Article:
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Risks, rewards associated with drug-coated stents

December 10, 2006|by CANDICE BOSELY

TRI-STATE - As Jim Laidlaw was walking home less than a block from a friend's dinner party a week ago Saturday, he started to feel an intense pressure - not pain - in his chest that went through to his back.

He knew right away it was heart-related and was taken to the emergency room, where dye and X-rays showed that one of his coronary arteries was 90 percent obstructed.

"When you're having a problem with chest pain that's related to the heart, you want to control it, and you have a couple of options," said Laidlaw, 69, a retired physician of internal medicine who works with the physician assistants program at Shenandoah University in Winchester, Va.

Laidlaw's possible options were to treat the condition with prescription medications, have bypass surgery or have an angioplasty procedure done.

His doctors, including his primary doctor, cardiologist Neal Gaither, agreed angioplasty would be the best option, and a drug-eluting stent was placed in Laidlaw's blocked artery during an hour-long procedure on Monday.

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Drug-eluting stents have come under scrutiny recently, with questions about long-term risks and whether those who have them face a higher risk of clotting, heart attacks and death.

Study inconclusive



A federal panel met Thursday and Friday to study the issue, but nothing conclusive was announced. Patients with drug-coated stents face an increased risk of heart attacks and death, but it's not clear whether their already poor health or the devices are to blame, the federal health advisers said.

Laidlaw, of Winchester, was well aware of the risks, but decided to go forward with having the drug-eluting stent implemented. His other option was to have a bare-metal stent put in place.

What they are



Stents are tiny slotted metal tubes placed in arteries to prevent them from collapsing. Bare-metal stents are, as the name implies, made simply of metal, while drug-eluting stents are impregnated with a drug that slowly leaches out to help reduce the chance of the artery reclosing, said Gaither, who practices in Martinsburg, W.Va., and Winchester.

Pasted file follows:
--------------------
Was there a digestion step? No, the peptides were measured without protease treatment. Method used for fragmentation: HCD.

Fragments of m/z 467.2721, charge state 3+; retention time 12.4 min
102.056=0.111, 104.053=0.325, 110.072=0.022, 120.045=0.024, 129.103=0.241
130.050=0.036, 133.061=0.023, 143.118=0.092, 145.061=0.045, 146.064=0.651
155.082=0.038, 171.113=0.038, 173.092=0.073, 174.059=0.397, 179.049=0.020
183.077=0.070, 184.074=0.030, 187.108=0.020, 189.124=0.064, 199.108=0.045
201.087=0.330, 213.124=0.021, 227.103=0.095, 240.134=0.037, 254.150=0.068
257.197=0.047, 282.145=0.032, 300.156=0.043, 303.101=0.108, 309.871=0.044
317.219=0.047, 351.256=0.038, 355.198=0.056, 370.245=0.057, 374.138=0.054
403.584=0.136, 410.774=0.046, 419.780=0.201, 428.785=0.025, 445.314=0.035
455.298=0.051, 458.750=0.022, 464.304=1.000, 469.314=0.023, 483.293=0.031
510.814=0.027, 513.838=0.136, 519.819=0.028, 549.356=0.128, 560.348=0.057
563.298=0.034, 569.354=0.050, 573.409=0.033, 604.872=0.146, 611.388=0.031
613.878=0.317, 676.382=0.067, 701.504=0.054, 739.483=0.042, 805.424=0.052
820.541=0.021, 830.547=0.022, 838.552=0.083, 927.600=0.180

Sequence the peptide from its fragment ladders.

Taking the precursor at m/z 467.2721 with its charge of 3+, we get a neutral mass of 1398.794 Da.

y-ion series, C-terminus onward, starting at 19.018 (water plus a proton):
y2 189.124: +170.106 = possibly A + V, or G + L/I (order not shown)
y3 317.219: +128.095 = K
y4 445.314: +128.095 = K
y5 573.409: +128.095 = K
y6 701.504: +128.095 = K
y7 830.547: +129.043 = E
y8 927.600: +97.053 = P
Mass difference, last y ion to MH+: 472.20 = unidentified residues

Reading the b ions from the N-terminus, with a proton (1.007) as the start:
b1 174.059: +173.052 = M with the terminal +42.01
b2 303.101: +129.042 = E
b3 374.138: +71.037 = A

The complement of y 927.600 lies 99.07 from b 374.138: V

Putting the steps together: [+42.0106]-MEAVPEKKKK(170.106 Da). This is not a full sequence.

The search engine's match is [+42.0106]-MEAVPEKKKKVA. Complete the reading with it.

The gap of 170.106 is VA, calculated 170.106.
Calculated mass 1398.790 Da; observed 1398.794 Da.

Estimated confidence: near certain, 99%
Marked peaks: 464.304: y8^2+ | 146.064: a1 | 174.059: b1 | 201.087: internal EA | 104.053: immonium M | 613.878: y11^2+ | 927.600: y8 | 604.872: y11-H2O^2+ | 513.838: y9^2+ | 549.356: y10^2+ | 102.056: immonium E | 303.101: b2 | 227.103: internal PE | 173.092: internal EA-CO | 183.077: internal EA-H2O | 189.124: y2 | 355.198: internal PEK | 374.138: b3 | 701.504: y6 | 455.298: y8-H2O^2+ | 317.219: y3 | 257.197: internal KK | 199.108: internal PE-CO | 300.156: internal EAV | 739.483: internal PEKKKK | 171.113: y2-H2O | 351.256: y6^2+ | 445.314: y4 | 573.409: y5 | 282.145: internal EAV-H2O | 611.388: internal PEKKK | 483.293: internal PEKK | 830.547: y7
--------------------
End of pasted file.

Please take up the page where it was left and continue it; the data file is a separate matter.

Like others who have a drug-eluting, sometimes called a drug-coated stent, in place, Laidlaw is taking the medication Plavix, which is believed to help prevent clotting.

Laidlaw believed the drug-eluting stent was the best option because he feels there is a lower risk of a problem occurring.

"My feeling was that I wanted to have something I wouldn't always have to worry about," he said.

With a bare-metal stent, there is a much higher chance that the artery would clog again.

"(The drug-eluting stent) reduces the chance," Laidlaw said. "It does, however, have its own risk, and that's the risk of a blood clot."

The first stent was introduced in 1994, seven years after Gaither began doing coronary intervention.

"That was a delightful thing to be able to work with," Gaither said.

However, those bare-metal stents carried about a one in four chance of a partial obstruction developing - which was their "Achilles heel," Gaither said.

Drug-eluting stints first were used on humans in Brazil in 2002, and gained the approval of the U.S. Food and Drug Administration in April 2003.

Scar tissue or clot



While the chances of an obstruction forming over months and caused by scar tissue is reduced with the drug-eluting stents, the chance of a sudden clot forming at any moment increases.

"What is unique about this is the risk of having something happening to you is less, but it extends out over time," Gaither said. "This was not a problem we weren't used to dealing with. We just transferred the worry to another area."

When the clot could form isn't known, but if one does form, a major health problem similar to a heart attack could happen within minutes.

About half of the people who have such a problem die, Gaither said.

Overall, though, there's about a 2 percent chance of a serious problem happening, said Gaither, who estimated he has placed 2,000 to 3,000 stents in patients.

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